Difference between inline and inline-block

As I was working on a side project, the same one where I was using buttons I saw examples using display: inline-block used in the button styles.

Why should I use inline-block instead of inline styles? What difference does it make?

Difference between inline-block and inline

display: inline-block respect top and bottom margins & paddings. display: inline, doesn’t.

In the example below, we use both inline and inline-block elements in the same paragraph to illustrate the process.

<p>Cheese and wine ricotta danish fontina.
Brie cheesy grin paneer squirty cheese taleggio
cheesecake <span class="inline-block-box">goat
taleggio</span> <span class="inline-box">goat
taleggio</span>. Bavarian
bergkase emmental fromage cheesecake
cheese slices cheesy grin queso caerphilly.</p>

The styles for the span elements are identical except for the display attribute.

Again, the difference is that inline-block will honor dimensions and padding but inline will not.

span.inline-block-box {
  display: inline-block;
  width: 100px;
  height: 100px;
  padding: 1em;
  background-color: rebeccapurple;
  color: white;
}

span.inline-box {
  display: inline;
  width: 100px;
  height: 100px;
  padding: 1em;
  background-color: rebeccapurple;
  color: white;
}

You can see multiple examples using the styles described above in Codepen: https://codepen.io/caraya/pen/wvvpEQo

The first example uses inline-block for two span elements.

The second example uses inline for both span elements

The last example combines the two. It uses inline-block for the first span and inline for the second.

Why would we use inline-block?

There may be times when we want to style inline elements with attributes that will only work with inline-block elements.

Styling buttons

I was working on a side project where I have a series of buttons but when I tried to style them the CSS did nothing.

In doing research, I discovered several things you can do and that I wasn’t doing and things that I was doing wrong.

I’m working with SCSS/SASS because it’s easier for me to nest rules and figure out associations between elements. It will be converted to CSS at build time.

Quick Reset

The example I’ll use in the rest of the post uses a reset. This could be used in addition to normalize.css or Eric Meyer’s CSS Reset or as a standalone quick reset for all button elements.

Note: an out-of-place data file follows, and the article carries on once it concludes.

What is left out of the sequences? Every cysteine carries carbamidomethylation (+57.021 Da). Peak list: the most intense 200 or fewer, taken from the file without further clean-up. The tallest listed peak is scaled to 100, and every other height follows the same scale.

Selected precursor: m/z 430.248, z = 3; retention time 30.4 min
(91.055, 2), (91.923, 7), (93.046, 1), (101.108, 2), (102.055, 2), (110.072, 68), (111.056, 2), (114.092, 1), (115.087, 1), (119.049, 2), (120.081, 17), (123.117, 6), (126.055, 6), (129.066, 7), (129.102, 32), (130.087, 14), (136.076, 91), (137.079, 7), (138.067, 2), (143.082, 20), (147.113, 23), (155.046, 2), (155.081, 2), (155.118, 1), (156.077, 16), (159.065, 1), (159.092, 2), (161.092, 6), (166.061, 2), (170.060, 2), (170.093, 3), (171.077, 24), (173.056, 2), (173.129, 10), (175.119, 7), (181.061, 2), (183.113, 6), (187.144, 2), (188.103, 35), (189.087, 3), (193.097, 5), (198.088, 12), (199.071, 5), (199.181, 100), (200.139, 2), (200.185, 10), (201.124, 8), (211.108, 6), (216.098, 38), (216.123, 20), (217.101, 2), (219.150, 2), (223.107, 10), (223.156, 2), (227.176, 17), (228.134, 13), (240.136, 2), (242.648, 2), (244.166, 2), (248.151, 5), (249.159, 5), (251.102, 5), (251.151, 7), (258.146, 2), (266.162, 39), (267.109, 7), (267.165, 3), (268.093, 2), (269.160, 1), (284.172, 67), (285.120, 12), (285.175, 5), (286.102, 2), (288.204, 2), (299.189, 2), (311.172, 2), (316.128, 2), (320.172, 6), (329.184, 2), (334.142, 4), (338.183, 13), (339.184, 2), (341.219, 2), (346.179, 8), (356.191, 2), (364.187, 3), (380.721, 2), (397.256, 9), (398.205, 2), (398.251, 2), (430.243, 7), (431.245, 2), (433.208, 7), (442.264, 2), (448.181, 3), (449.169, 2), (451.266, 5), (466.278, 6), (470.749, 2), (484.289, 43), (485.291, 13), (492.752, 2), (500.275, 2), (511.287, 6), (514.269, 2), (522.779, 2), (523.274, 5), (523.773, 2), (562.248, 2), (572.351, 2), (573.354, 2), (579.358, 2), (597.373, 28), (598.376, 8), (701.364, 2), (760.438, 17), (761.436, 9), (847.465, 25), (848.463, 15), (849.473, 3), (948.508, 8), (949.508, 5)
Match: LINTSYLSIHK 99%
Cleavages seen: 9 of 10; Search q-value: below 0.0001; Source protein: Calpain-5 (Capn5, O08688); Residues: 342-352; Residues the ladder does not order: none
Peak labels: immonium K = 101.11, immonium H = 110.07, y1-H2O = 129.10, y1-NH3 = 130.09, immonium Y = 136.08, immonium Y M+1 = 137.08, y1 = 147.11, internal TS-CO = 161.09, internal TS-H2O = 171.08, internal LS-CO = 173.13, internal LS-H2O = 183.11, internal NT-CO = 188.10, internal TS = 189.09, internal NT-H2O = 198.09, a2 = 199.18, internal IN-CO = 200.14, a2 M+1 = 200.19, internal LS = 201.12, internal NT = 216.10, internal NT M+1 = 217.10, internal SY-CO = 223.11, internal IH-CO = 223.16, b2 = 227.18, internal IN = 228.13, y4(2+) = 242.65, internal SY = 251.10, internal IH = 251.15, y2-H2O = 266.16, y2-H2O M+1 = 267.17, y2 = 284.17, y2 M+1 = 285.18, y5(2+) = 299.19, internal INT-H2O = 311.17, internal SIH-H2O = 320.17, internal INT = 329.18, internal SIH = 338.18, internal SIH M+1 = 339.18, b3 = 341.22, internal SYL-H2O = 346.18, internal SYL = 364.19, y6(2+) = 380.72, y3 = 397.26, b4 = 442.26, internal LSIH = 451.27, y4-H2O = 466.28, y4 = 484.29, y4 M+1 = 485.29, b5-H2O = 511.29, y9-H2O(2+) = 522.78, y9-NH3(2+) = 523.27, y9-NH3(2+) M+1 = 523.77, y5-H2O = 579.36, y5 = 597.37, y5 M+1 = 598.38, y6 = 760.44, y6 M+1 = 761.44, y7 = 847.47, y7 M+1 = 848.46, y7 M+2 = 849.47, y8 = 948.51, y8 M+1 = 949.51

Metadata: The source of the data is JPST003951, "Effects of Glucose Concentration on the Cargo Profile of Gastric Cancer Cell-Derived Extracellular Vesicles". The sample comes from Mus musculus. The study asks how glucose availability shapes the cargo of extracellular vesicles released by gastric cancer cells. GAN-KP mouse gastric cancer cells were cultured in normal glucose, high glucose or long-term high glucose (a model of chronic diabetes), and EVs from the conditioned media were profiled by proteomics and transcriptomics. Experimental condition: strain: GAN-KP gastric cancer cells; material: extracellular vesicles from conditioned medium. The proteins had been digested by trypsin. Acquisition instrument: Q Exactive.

button {
  background-color: transparent;
  border: none;
  cursor: pointer;
  color: inherit;
  font: inherit;
  padding: 0;
}

Styling buttons

I start with setting the buttons to be inline-block rather than inline or block to keep being able to style and align them together if I so choose. (1)

display: inline-block brought a new way to create side by side boxes that collapse and wrap properly depending on the available space in the containing element.

From: Inline vs Inline-Block Display in CSS

We align the text and remove any existing underline.

In the next block, we define margins, border-radius. It appears that this is the only way to size buttons. (2)

Next, we define the color for the text and background. In this case, we use a linear-gradient as an experiment. (3)

.btn {
  display: inline-block; /* 1 */
  text-align: center; /* 1 */
  text-decoration: none; /* 1 */

  margin: 2px 0; /* 2 */
  border-radius: 4px; /* 2 */
  padding: 1em 3em; /* 2 */

  color: #ffffff; /* 3 */
  background:
    linear-gradient(#9198e5, #e66465);/* 3 */

The two pseudo-classes, :active and :hover define two possible states for the button.

:active indicates the styles active when the user clicks the button. For this state, we move the element to the right and saturate the color (make it darker) and add an outline. (4)

  &:active { /* 4 */
    transform: translateX(10px);
    filter: saturate(300%);
    outline: 3px solid blue;
  }

:hover provides the styles for when the user hovers over the button. In this state, we reverse the colors for the background and text.

  &:hover { /* 5 */
    color: white;
    border-color: currentColor;
    background: transparent;
    background-color: lightblue;
    outline: 3px solid blue;
  }
}

Accessibility

One additional thing to consider is accessibility.

Wes Bos asked on Twitter this question about button accessibility.

In particular pay attention to Andy Bell’s answer in the Gist he provided

Conclusion

This button is a test. All colors and actions are done as a test and will most likely change for production. You can see a working example in this codepen

Shapes in CSS: Freeing the layout

Shapes allow you to wrap text around parts of an image or a predefined shape. Using these shapes we can change the way text looks on the screen

Shape without image

In its most simple way, we can wrap text around an invisible shape defined as we would a clip-path.

The HTML defines an empty div element that will hold the shape we define in CSS.

<div class="coffee"></div>
<p>Dark, lungo, café au lait in latte fair
trade blue mountain strong, redeye sugar
seasonal café au lait Turkish. Black mug
variety, cappuccino, single-shot body sit
grounds coffee whipped Turkish et, skinny,
doppio so filter Turkish spoon affogato rich.

The CSS for the .cofee div we defined in markup holds the shape that the text will flow around.

The element must have explicit dimensions (width and height) and must be floated.

The shape-outside attribute describes the shape that the text will wrap around.

.coffee {
  shape-outside: circle(40%);
  float: left;
  height: 300px;
  width: 300px;
}

The examples, so far have only used a single shape, but you can use other values for shape-outside as shown in the list below, taken from (MDN).

none
The float area is unaffected. Inline content wraps around the element’s margin box, like usual.
<shape-box>
The float area is computed according to the shape of a float element’s edges (as defined by the CSS box model). This can be margin-box, border-box, padding-box, or content-box. The shape includes any curvature created by the border-radius property.
margin-box
Defines the shape enclosed by the outside margin edge. The corner radii of this shape are determined by the corresponding border-radius and margin values.